Global bond prices surged higher and yields plunged in January as fears that an outbreak of a new coronavirus in China would lead to a global pandemic. Canadian bonds were caught up in the flight-to-safety bid that developed in the second half of the month, as equity and commodity prices dropped, and investors tried to anticipate the impact of the outbreak on global economic activity. Backward looking economic data and the impeachment trial of U.S. president Trump were mostly ignored in favour of very preliminary data on the virulence and spread of the new disease. Both the Bank of Canada and the U.S. Federal Reserve left their trendsetting interest rates unchanged, but the decline in bond yields in both countries to below the central banks’ respective overnight targets suggested investors were anticipating monetary easing in the coming months. The FTSE Canada Universe Bond index returned 2.91% in January.

Canadian economic news during January was, on balance, mildly positive and offered little impetus for the Bank of Canada to adjust monetary policy. As noted above, however, the data became of secondary importance later in the month with the coronavirus headlines dominating the market. The Canadian unemployment rate reversed its November spike up, falling back to 5.6% from 5.9%. GDP growth in November was better than expected at +0.1% and the year-over-year increase improved to 1.5% from 1.2% the previous month. Inflation held steady at 2.2%.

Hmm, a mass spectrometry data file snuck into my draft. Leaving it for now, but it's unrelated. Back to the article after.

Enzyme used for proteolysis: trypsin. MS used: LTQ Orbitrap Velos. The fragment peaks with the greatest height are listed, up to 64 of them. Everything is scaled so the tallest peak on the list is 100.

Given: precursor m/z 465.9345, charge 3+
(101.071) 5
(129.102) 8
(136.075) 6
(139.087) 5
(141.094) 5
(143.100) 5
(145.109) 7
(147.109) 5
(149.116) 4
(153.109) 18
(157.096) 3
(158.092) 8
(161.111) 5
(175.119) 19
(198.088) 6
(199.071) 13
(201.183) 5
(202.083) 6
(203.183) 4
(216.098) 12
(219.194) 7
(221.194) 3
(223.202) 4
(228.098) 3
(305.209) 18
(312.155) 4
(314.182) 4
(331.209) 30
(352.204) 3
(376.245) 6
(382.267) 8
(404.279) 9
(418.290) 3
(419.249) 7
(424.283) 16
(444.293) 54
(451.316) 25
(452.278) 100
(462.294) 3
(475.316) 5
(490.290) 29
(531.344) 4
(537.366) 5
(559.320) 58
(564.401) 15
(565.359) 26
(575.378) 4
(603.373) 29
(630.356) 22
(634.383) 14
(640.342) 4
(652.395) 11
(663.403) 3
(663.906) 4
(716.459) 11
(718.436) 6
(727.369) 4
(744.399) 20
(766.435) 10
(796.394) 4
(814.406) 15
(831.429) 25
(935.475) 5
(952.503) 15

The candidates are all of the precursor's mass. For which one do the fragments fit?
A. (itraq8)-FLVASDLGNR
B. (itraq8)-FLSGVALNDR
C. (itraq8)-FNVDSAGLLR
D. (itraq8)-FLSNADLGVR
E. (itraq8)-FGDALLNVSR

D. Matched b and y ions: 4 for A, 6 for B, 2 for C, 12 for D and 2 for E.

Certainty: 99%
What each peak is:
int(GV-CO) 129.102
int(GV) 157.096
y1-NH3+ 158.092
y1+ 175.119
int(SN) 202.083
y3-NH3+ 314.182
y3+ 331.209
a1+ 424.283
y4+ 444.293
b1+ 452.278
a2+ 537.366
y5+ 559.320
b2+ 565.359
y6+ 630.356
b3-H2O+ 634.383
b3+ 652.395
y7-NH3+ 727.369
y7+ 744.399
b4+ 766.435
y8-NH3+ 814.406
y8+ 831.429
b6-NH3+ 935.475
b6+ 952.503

As expected, the Bank of Canada left its interest rates unchanged on its January 22nd announcement date, just as the coronavirus was starting to dominate the headlines. The Bank was more dovish than expected in explaining its decision, with reduced expectations for growth during both the fourth quarter of last year and the first quarter of this year. The Bank’s statement noted “Governing Council will be watching closely to see if the recent slowdown in growth is more persistent than forecast”. That suggested the Bank would consider lowering its trend-setting rates at either of its meetings in March or April if growth continued to disappoint. The Bank indicated that it was particularly concerned by falling consumer confidence and falling consumer spending. However, a consumer confidence survey released later in the month showed a sharp recovery in consumer attitudes, lessening the likelihood of additional monetary stimulus.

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